General Motors (GM) posted stronger-than-expected third quarter earnings Tuesday, while repeating its full-year profit outlook, as higher car prices helped fuel record sales for the biggest US automaker.
General Motors said adjusted earnings for the three months ending in September came in at $2.25 per share, up 48.5% from the same period last year and well ahead of the Street consensus of $1.88 per share. Group revenues were pegged at $41.9 billion, GM said, a 56.4% increase from last year that came in just shy of analysts’ consensus of $42.2 billion tally.
GM sold just under 555,600 cars over the three months ending in September, a 24% from last year and a tally that reclaimed the nine-month US lead over Toyota (TM) – which spent both Ford (F) and GM in total 2021 sales for the first time since 1931.
GM repeated its view that adjusted 2022 earnings will come in between $6.50 and $7.50 per share, or $13 billion to $15 billion, with adjusted automotive free-cash flow from operations of between $7 billion and $9 billion.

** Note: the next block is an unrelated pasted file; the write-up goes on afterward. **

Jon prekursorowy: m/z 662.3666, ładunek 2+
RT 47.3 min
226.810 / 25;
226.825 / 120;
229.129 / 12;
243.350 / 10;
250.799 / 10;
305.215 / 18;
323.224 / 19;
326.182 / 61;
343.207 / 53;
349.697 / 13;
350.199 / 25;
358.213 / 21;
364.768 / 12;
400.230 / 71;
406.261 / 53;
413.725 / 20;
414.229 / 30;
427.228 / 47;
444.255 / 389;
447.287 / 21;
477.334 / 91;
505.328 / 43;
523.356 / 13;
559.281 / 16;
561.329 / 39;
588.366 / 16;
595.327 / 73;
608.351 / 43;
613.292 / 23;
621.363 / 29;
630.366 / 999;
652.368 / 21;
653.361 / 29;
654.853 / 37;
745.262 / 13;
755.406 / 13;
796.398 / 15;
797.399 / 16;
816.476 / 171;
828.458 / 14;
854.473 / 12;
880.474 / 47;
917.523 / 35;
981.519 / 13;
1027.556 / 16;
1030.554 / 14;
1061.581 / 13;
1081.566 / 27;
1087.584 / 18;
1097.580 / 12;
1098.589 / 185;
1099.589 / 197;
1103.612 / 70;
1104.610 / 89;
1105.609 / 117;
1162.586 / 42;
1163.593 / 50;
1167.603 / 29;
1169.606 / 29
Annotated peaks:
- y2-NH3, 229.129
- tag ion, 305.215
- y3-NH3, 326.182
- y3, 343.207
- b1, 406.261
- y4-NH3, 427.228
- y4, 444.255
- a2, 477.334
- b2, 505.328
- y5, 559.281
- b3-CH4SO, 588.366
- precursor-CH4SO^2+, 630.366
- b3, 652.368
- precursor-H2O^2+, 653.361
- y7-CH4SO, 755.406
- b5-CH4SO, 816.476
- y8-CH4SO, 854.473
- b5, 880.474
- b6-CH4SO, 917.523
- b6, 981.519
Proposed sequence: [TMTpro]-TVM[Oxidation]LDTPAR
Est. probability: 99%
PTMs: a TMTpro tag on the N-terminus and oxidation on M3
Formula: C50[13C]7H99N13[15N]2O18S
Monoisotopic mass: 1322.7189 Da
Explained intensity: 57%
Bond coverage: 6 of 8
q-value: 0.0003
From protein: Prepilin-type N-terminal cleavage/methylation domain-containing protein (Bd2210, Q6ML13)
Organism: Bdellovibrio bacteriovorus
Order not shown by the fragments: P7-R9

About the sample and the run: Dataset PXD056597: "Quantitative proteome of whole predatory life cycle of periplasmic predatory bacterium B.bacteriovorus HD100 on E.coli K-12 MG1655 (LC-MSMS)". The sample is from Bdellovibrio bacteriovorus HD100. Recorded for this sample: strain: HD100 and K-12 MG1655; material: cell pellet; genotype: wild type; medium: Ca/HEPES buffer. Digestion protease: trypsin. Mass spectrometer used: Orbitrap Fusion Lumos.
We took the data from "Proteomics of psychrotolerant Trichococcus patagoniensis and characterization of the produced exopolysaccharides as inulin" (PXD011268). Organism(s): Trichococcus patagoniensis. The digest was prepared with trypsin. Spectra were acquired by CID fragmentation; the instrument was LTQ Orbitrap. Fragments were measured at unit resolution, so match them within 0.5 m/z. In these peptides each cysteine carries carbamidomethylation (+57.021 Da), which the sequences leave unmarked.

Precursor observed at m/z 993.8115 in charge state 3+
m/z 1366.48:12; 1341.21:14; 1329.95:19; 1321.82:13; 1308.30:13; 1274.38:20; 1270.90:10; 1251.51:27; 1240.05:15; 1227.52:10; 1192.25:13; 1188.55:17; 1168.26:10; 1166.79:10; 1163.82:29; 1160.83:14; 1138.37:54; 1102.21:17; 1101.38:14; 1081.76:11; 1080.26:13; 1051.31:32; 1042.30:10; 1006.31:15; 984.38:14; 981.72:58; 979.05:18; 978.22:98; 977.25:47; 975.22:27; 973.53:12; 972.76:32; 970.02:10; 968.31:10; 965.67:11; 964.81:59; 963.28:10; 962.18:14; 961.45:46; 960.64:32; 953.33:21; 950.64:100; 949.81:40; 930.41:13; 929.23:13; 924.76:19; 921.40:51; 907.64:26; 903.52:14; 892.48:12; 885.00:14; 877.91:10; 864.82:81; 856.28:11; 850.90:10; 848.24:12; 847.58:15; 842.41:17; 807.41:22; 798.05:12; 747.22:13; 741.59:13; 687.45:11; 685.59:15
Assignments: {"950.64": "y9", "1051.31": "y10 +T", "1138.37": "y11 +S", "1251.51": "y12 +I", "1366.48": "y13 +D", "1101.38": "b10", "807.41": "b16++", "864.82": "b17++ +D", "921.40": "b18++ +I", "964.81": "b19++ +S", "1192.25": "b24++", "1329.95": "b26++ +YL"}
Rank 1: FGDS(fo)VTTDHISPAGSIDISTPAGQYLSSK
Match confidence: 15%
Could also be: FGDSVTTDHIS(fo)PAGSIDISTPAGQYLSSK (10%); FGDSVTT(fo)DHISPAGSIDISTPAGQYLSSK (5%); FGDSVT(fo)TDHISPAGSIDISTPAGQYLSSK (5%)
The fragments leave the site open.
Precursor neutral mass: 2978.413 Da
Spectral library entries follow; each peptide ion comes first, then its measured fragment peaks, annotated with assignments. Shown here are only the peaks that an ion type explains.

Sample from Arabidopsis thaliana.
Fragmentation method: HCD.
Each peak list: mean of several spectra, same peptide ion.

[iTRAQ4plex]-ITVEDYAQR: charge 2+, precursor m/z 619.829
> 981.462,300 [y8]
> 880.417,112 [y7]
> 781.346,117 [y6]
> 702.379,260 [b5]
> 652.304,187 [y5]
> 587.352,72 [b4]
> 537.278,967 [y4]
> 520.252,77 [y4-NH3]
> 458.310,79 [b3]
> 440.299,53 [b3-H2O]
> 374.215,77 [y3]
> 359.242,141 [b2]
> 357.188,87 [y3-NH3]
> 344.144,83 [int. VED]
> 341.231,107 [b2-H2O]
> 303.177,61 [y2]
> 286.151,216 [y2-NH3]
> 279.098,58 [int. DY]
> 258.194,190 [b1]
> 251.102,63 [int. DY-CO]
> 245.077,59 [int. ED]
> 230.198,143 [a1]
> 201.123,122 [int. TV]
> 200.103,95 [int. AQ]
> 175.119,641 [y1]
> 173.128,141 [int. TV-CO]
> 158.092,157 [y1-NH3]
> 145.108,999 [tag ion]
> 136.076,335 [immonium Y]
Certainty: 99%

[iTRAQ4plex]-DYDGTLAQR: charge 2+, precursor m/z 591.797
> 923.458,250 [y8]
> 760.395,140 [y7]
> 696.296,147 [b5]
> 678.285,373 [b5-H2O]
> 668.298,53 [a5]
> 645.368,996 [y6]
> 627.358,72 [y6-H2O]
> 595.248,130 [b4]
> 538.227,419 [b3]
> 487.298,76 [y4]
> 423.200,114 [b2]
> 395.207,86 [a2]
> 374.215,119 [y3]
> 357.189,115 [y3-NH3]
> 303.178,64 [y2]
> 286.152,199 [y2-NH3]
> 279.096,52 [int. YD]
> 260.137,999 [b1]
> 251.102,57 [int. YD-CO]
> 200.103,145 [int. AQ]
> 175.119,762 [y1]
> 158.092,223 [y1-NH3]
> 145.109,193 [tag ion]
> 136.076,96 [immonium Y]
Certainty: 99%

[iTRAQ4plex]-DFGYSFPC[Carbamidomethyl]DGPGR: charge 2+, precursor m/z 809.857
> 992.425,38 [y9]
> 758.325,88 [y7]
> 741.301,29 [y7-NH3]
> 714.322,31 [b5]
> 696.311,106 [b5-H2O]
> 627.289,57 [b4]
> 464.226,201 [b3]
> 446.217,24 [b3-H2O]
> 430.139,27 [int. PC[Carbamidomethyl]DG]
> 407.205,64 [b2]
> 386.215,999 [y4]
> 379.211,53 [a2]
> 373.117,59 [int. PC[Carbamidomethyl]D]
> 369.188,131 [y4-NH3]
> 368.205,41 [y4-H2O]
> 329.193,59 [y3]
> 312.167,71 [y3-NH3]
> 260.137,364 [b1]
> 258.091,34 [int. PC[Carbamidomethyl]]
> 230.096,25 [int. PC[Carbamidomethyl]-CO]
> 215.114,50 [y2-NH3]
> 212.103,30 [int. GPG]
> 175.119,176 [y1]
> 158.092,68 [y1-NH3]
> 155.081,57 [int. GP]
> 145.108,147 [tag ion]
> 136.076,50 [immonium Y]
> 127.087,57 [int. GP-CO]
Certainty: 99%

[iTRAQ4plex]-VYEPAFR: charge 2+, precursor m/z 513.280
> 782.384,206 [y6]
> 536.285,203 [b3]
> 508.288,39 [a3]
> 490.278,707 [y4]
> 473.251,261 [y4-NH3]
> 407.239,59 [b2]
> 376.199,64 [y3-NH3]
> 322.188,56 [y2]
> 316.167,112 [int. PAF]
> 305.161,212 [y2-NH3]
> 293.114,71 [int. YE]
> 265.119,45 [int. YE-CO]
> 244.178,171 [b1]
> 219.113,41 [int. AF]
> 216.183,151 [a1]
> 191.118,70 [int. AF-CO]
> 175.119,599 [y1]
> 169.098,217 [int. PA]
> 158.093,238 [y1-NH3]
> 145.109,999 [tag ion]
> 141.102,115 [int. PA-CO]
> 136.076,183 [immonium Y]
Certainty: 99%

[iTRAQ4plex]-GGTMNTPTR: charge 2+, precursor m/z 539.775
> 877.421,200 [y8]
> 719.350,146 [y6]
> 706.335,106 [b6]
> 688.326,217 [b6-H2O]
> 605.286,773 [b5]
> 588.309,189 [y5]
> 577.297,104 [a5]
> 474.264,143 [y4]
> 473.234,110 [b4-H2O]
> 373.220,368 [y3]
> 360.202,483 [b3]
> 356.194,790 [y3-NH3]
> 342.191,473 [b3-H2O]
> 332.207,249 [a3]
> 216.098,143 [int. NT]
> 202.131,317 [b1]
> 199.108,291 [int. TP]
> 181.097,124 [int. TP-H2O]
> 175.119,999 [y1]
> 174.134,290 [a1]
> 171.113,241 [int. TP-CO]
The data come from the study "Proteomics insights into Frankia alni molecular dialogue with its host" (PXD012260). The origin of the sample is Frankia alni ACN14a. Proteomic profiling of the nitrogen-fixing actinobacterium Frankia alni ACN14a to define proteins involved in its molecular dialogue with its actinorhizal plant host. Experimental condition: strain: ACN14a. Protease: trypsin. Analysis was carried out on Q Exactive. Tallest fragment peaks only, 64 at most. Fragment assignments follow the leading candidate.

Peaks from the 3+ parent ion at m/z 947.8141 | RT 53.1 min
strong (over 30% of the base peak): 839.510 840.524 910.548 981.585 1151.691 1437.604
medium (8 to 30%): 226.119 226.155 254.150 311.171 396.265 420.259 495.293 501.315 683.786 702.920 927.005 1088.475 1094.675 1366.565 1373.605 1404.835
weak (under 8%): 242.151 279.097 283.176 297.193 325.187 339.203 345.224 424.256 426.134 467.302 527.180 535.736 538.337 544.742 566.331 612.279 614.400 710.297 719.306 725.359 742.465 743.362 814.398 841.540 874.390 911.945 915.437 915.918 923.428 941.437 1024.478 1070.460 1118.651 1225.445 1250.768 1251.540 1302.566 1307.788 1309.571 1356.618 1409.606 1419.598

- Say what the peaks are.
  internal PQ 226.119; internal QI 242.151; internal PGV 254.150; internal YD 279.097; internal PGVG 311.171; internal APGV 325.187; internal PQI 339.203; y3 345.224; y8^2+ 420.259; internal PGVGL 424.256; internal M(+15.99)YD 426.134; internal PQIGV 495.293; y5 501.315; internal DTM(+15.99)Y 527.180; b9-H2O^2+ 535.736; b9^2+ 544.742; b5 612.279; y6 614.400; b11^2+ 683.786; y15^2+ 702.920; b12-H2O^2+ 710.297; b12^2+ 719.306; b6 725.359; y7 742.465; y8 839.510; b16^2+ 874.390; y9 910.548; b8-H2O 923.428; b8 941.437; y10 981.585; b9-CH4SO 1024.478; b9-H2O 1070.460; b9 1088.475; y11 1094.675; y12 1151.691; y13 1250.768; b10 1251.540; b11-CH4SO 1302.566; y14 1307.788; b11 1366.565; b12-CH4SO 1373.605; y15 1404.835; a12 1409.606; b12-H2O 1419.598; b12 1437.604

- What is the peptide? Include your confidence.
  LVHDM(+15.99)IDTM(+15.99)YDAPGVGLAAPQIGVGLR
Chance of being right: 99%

“We’re delivering on our commitments and affirming our full-year guidance despite a challenging environment because demand continues to be strong for GM products and we are actively managing the headwinds we face,” CEO Mary Barra said in her quarterly letter to investors. “For growth beyond 2025, we continue to secure our future with strategic supply agreements and direct investments in natural resource recovery, processing and recycling.”
GM shares were marked 4.26% higher in pre-market trading immediately following the earnings release to indicate an opening bell price of $37.24 each.
Late Monday, GM, which brought back its quarterly dividend over the summer — following a two-year suspension linked to the Covid pandemic — declared another payout of 9 cents per share last night, payable on December 15 to shareholders of record on December 2.